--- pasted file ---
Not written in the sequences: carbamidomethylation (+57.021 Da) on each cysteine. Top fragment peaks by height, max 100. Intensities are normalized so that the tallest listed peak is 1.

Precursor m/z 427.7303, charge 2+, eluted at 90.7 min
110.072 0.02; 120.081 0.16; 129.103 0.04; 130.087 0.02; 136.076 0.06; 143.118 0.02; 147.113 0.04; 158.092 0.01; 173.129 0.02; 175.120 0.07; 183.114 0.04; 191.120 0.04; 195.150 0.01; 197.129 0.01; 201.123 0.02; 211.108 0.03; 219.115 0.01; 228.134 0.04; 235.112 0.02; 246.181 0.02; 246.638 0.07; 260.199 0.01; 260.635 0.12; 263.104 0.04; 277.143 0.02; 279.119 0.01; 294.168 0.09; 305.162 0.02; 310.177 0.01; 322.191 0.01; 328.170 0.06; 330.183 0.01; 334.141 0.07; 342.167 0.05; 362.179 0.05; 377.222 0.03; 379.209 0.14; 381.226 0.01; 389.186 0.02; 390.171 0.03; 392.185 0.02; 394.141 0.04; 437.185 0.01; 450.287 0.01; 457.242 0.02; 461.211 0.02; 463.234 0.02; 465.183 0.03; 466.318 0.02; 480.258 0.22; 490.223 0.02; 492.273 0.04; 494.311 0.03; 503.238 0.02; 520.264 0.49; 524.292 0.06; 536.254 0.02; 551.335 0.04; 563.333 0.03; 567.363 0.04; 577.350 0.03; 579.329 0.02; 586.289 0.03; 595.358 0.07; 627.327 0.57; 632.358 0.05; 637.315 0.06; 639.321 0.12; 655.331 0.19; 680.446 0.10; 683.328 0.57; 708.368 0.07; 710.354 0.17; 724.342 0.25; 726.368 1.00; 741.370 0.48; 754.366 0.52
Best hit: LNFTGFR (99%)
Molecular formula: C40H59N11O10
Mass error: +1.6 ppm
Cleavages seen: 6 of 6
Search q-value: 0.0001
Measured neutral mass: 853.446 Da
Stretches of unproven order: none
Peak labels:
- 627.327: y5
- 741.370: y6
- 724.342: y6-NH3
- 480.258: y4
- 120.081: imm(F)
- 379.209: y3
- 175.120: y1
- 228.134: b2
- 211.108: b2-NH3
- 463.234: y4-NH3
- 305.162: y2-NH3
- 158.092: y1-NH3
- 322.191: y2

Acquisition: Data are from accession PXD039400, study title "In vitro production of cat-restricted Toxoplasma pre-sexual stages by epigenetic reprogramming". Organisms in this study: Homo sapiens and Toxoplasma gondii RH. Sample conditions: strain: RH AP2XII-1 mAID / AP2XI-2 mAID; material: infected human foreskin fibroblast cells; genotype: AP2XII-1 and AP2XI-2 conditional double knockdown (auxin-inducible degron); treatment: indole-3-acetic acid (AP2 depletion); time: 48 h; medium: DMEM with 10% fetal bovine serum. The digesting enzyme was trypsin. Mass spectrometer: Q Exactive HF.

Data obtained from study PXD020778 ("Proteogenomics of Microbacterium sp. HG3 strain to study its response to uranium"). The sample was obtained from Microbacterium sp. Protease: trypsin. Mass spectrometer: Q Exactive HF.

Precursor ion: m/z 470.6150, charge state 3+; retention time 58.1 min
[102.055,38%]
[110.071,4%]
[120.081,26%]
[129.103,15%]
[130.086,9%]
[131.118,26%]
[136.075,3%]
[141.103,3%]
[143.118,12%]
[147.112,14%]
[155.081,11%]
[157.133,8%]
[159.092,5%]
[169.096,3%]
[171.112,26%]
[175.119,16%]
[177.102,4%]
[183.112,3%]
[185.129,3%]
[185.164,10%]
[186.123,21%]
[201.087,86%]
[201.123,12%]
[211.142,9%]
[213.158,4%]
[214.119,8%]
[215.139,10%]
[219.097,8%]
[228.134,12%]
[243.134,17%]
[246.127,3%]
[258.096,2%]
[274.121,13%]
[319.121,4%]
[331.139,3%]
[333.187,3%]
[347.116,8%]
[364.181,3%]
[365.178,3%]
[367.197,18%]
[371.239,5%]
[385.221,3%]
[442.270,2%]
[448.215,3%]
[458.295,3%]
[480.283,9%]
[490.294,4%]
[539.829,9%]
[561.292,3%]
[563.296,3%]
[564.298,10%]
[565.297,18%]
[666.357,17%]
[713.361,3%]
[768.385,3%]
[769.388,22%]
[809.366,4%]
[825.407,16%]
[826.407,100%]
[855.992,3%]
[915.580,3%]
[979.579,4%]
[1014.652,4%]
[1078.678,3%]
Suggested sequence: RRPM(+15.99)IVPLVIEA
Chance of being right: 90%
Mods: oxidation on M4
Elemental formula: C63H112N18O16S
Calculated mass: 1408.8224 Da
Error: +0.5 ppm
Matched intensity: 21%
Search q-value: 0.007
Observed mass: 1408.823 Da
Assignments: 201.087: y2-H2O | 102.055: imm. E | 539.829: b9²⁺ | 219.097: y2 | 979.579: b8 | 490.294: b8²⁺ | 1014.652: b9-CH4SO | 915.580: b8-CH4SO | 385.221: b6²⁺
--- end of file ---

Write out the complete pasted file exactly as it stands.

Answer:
Not written in the sequences: carbamidomethylation (+57.021 Da) on each cysteine. Top fragment peaks by height, max 100. Intensities are normalized so that the tallest listed peak is 1.

Precursor m/z 427.7303, charge 2+, eluted at 90.7 min
110.072 0.02; 120.081 0.16; 129.103 0.04; 130.087 0.02; 136.076 0.06; 143.118 0.02; 147.113 0.04; 158.092 0.01; 173.129 0.02; 175.120 0.07; 183.114 0.04; 191.120 0.04; 195.150 0.01; 197.129 0.01; 201.123 0.02; 211.108 0.03; 219.115 0.01; 228.134 0.04; 235.112 0.02; 246.181 0.02; 246.638 0.07; 260.199 0.01; 260.635 0.12; 263.104 0.04; 277.143 0.02; 279.119 0.01; 294.168 0.09; 305.162 0.02; 310.177 0.01; 322.191 0.01; 328.170 0.06; 330.183 0.01; 334.141 0.07; 342.167 0.05; 362.179 0.05; 377.222 0.03; 379.209 0.14; 381.226 0.01; 389.186 0.02; 390.171 0.03; 392.185 0.02; 394.141 0.04; 437.185 0.01; 450.287 0.01; 457.242 0.02; 461.211 0.02; 463.234 0.02; 465.183 0.03; 466.318 0.02; 480.258 0.22; 490.223 0.02; 492.273 0.04; 494.311 0.03; 503.238 0.02; 520.264 0.49; 524.292 0.06; 536.254 0.02; 551.335 0.04; 563.333 0.03; 567.363 0.04; 577.350 0.03; 579.329 0.02; 586.289 0.03; 595.358 0.07; 627.327 0.57; 632.358 0.05; 637.315 0.06; 639.321 0.12; 655.331 0.19; 680.446 0.10; 683.328 0.57; 708.368 0.07; 710.354 0.17; 724.342 0.25; 726.368 1.00; 741.370 0.48; 754.366 0.52
Best hit: LNFTGFR (99%)
Molecular formula: C40H59N11O10
Mass error: +1.6 ppm
Cleavages seen: 6 of 6
Search q-value: 0.0001
Measured neutral mass: 853.446 Da
Stretches of unproven order: none
Peak labels:
- 627.327: y5
- 741.370: y6
- 724.342: y6-NH3
- 480.258: y4
- 120.081: imm(F)
- 379.209: y3
- 175.120: y1
- 228.134: b2
- 211.108: b2-NH3
- 463.234: y4-NH3
- 305.162: y2-NH3
- 158.092: y1-NH3
- 322.191: y2

Acquisition: Data are from accession PXD039400, study title "In vitro production of cat-restricted Toxoplasma pre-sexual stages by epigenetic reprogramming". Organisms in this study: Homo sapiens and Toxoplasma gondii RH. Sample conditions: strain: RH AP2XII-1 mAID / AP2XI-2 mAID; material: infected human foreskin fibroblast cells; genotype: AP2XII-1 and AP2XI-2 conditional double knockdown (auxin-inducible degron); treatment: indole-3-acetic acid (AP2 depletion); time: 48 h; medium: DMEM with 10% fetal bovine serum. The digesting enzyme was trypsin. Mass spectrometer: Q Exactive HF.

Data obtained from study PXD020778 ("Proteogenomics of Microbacterium sp. HG3 strain to study its response to uranium"). The sample was obtained from Microbacterium sp. Protease: trypsin. Mass spectrometer: Q Exactive HF.

Precursor ion: m/z 470.6150, charge state 3+; retention time 58.1 min
[102.055,38%]
[110.071,4%]
[120.081,26%]
[129.103,15%]
[130.086,9%]
[131.118,26%]
[136.075,3%]
[141.103,3%]
[143.118,12%]
[147.112,14%]
[155.081,11%]
[157.133,8%]
[159.092,5%]
[169.096,3%]
[171.112,26%]
[175.119,16%]
[177.102,4%]
[183.112,3%]
[185.129,3%]
[185.164,10%]
[186.123,21%]
[201.087,86%]
[201.123,12%]
[211.142,9%]
[213.158,4%]
[214.119,8%]
[215.139,10%]
[219.097,8%]
[228.134,12%]
[243.134,17%]
[246.127,3%]
[258.096,2%]
[274.121,13%]
[319.121,4%]
[331.139,3%]
[333.187,3%]
[347.116,8%]
[364.181,3%]
[365.178,3%]
[367.197,18%]
[371.239,5%]
[385.221,3%]
[442.270,2%]
[448.215,3%]
[458.295,3%]
[480.283,9%]
[490.294,4%]
[539.829,9%]
[561.292,3%]
[563.296,3%]
[564.298,10%]
[565.297,18%]
[666.357,17%]
[713.361,3%]
[768.385,3%]
[769.388,22%]
[809.366,4%]
[825.407,16%]
[826.407,100%]
[855.992,3%]
[915.580,3%]
[979.579,4%]
[1014.652,4%]
[1078.678,3%]
Suggested sequence: RRPM(+15.99)IVPLVIEA
Chance of being right: 90%
Mods: oxidation on M4
Elemental formula: C63H112N18O16S
Calculated mass: 1408.8224 Da
Error: +0.5 ppm
Matched intensity: 21%
Search q-value: 0.007
Observed mass: 1408.823 Da
Assignments: 201.087: y2-H2O | 102.055: imm. E | 539.829: b9²⁺ | 219.097: y2 | 979.579: b8 | 490.294: b8²⁺ | 1014.652: b9-CH4SO | 915.580: b8-CH4SO | 385.221: b6²⁺